I had decided to grow mushrooms somewhere around Christmastime 1997, after
having read extensively on the subject here on the Shroomery. I was careful and
attentive to the process, and it came off nicely. My mushrooms began to fruit
right on time, a week or two before Spring Break.
My roommate and I, neither
of whom had tripped before, planned to eat mushrooms an hour or so after our
last final exam on Thursday afternoon. We figured that this would give us a
nice evening trip winding down about 10 or 11 PM. The next day, we would board
an airplane to Seattle to visit a dear friend of ours who had recently moved
away. Two trips in two days.
Our last final was in Physics. We finished it
in good spirits, perhaps mostly because we were anticipating our mushroom
experience with such enthusiasm. When we got home from the test, two of our
other roommates were just leaving to go home for Spring Break. With the place
to ourselves, we decided to set the atmosphere for our trip. We set out
cleaning everything so the environment would be as positive and uplifting as
possible, and collected a few CDs to which we planned to listen.
PM, we took about 35 grams of fresh mushrooms from where they waited in the
refrigerator, and blended them with a quart of fresh squeezed orange juice from
our favorite health food store. We poured the cocktail into our two nicest
matching glasses and ceremoniously drank together, the flavor of the mushrooms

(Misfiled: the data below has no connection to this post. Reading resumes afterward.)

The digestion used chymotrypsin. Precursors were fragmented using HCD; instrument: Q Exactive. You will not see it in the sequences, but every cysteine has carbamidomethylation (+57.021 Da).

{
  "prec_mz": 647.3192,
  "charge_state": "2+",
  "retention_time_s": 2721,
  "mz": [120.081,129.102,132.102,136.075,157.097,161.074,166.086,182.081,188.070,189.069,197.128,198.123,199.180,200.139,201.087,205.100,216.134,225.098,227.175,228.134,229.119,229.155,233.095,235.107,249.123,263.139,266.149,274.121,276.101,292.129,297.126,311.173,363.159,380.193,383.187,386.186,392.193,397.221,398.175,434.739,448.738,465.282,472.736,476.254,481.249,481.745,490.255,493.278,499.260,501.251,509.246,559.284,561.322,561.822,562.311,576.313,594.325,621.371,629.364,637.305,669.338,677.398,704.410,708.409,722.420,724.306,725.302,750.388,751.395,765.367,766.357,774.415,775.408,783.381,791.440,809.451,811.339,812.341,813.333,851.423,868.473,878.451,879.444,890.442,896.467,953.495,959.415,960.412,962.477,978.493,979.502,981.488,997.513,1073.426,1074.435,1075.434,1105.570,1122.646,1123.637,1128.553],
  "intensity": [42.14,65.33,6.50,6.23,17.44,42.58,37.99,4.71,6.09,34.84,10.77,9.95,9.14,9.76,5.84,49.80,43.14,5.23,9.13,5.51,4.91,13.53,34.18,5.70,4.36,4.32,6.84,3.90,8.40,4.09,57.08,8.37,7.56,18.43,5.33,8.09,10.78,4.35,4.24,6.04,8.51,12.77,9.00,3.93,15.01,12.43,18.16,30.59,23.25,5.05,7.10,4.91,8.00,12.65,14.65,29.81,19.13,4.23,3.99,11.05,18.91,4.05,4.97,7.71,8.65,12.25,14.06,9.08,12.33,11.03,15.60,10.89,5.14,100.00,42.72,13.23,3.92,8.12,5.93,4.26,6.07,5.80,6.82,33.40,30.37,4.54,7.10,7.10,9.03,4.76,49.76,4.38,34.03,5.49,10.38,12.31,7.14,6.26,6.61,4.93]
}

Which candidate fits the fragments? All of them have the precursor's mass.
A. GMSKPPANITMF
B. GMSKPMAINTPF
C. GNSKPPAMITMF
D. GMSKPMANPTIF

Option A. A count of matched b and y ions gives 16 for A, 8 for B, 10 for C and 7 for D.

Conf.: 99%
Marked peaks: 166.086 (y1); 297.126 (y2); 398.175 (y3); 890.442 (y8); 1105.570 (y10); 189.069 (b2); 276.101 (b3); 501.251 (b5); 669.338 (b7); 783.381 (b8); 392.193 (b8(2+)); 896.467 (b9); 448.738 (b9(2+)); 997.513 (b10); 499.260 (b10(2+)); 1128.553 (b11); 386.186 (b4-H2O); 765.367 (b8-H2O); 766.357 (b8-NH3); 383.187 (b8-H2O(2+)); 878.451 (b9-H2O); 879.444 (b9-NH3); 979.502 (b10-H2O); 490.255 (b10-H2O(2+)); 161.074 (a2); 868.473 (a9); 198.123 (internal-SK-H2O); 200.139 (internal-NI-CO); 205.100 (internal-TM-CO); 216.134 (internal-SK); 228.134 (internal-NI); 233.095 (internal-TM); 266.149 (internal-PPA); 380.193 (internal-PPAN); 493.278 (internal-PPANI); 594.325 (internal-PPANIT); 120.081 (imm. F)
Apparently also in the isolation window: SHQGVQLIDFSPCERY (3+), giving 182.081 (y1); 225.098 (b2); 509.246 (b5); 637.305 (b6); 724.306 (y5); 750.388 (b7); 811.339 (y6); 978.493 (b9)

entirely masked by the sweet citrus. With reverent smiles, we washed the
glasses and waited for the effects to set in.
Sitting on the couch and
listening to Pink Floyd's masterpiece of a first album, The Piper at the
Gates of Dawn, we began to notice slight giddiness and a bit more attention
to detail than usual. This, of course, was probably due more to our mood than
the mushrooms, but it was enjoyable nonetheless. Midway through the album, at
about 4:45, I decided to take a shower. It had been a couple of days, and I was
feeling a bit icky.
In the shower, I think I spent more time with my eyes
closed than with them open, and when I did look around, it seemed to me that the
shower was, well, a place of its own, with a certain identity. Admittedly it
was a strange thing to think about, yet undeniably true. The effects were
barely beginning to set in.
When I came back out into the front room, my
roommate was lying supine on the couch, still listening to Pink Floyd, but now
watching the ceiling with some intent. He told me, "I think the ceiling is